Biggest Misconception Security Managers Have About CCTVBy Carlton Purvis, Published Apr 09, 2014, 12:00am EDT
Cameras for surveillance are a waste most of the time, according to security consultant John Strauchs. For this post, we interviewed him on misconceptions of CCTV and dealing with security managers.
The Biggest Misconception Security Managers Have About CCTV
There are three functions Strauchs says a video system can provide: Surveillance, forensics and automation. Forensics would be footage to review after something has occurred and automation he describes as using cameras to automate tasks, like facial recognition for access control (the least common use of surveillance which we will discuss more later in this post). Surveillance involves someone actually monitoring the cameras looking for things of interest.
Strauchs says the biggest misconception security managers have about CCTV is that is that adding cameras will provide surveillance.
“It can, but organizations never have the manpower required to do an effective surveillance program ... If you think about having an operator work an 8-hour shift, after about three or four hours, because of fatigue, they’re not seeing anything,” he said.
He says he’s hardly seen anywhere other than military facilities and prisons with effective surveillance programs. In those cases they were rotating operators every three to four hours.
“Office buildings and schools and businesses buy these with the notion they’re going to have surveillance, but it’s not going to happen,” he said.
Security Managers Should Know the Limitations of a System Before They Buy It
Too often managers get caught up in marketing hype and think they need a system based on demos or because a product is new. If they don’t have the technical background to really evaluate these products, they should bring someone in that can, he says. Strauchs says 80 percent of the time, sites are buying cameras with surveillance in mind -- they think they are going to be able to keep an eye on a site and watch for incidents.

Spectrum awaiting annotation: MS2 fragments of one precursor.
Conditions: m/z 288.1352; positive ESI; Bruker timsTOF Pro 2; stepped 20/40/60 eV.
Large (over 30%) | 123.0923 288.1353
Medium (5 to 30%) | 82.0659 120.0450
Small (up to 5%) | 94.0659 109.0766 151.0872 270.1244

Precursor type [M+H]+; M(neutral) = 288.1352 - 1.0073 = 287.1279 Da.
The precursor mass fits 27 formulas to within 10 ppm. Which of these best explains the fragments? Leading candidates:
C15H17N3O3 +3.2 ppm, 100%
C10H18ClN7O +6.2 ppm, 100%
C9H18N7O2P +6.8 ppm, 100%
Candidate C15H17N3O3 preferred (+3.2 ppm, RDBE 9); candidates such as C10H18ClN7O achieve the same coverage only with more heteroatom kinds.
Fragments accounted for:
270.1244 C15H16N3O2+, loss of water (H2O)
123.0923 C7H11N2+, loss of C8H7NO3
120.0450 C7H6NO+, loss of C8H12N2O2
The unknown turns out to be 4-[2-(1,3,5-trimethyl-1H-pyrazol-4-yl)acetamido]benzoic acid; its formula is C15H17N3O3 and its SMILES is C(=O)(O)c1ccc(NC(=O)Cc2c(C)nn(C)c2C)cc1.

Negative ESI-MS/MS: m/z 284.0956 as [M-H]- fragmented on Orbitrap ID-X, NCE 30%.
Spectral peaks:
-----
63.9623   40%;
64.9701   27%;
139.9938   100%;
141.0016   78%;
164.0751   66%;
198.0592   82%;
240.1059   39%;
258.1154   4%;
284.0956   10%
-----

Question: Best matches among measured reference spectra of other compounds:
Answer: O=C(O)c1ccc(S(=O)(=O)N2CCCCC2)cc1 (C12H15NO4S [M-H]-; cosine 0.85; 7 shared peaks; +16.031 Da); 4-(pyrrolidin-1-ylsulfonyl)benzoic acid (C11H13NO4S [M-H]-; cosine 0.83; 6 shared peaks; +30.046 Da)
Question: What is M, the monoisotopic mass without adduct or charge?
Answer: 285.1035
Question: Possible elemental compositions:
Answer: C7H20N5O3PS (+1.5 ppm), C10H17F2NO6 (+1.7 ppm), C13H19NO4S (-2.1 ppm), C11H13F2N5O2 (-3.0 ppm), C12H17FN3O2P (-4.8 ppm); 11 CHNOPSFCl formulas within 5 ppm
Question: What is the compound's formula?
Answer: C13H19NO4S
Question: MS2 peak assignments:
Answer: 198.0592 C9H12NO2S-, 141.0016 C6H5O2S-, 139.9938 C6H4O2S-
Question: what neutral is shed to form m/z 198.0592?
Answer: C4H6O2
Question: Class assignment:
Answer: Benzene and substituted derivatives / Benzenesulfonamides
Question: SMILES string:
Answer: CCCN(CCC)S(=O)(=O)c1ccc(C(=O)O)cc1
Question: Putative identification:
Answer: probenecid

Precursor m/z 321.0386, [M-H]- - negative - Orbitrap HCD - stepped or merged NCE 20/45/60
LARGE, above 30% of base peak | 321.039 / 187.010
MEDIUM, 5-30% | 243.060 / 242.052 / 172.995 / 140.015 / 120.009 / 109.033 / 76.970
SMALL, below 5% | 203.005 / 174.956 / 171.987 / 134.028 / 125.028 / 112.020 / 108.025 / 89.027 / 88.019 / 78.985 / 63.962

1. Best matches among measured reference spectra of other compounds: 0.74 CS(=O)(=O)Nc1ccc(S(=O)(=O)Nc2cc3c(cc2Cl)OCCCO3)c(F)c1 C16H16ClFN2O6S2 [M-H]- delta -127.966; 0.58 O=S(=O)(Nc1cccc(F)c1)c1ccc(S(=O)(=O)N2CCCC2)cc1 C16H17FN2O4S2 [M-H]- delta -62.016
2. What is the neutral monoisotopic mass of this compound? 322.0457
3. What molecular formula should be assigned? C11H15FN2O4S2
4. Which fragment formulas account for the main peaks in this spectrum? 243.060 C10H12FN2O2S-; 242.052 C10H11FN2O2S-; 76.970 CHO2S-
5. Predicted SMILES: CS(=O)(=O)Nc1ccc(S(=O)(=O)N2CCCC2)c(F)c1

“They think they’re going to catch crimes in progress or stop something before it occurs, but 50% of cameras at corporate sites don’t serve any purpose,” he says.
He cites parking garages as an example. It’s almost impossible to get 100 percent coverage unless they’re willing to spend a large amount of money for cameras and monitoring staff. He recommends focusing on putting cameras where they will provide the most forensic value instead.
The Rule of Three
In some cases, security managers are already sold on a product (due to marketing) regardless of what a consultant tells them. In these cases Strauchs says he uses what he calls the rule of three.
“I say three things: Don’t do it. Please don’t do it. Then I ask ‘How do you want me to do it.’”
Ultimately if the customer wants it and it is just going to cause them to waste money, then he tries to help them find the best version of what they want, but says he has walked away from jobs where what a client was requesting could possibly cause harm or liability.
His rule of three actually has a fourth part too.
“Then I’ll put it in writing. I’ll write a letter saying I gave you this advice and this argument, but you want to do it anyway so I will do it,” he said.
Home Surveillance Recommendations
“If someone was looking for a home system, I would tell them not to do video. I’d tell them to go buy some trap cameras and set them up in your house. It’s easy to set up and you’ll get good photos to give to police,” he said.
He said cheap home systems are “junk” and unless someone is willing to spend a lot of money they’re not getting much better quality than trailcams.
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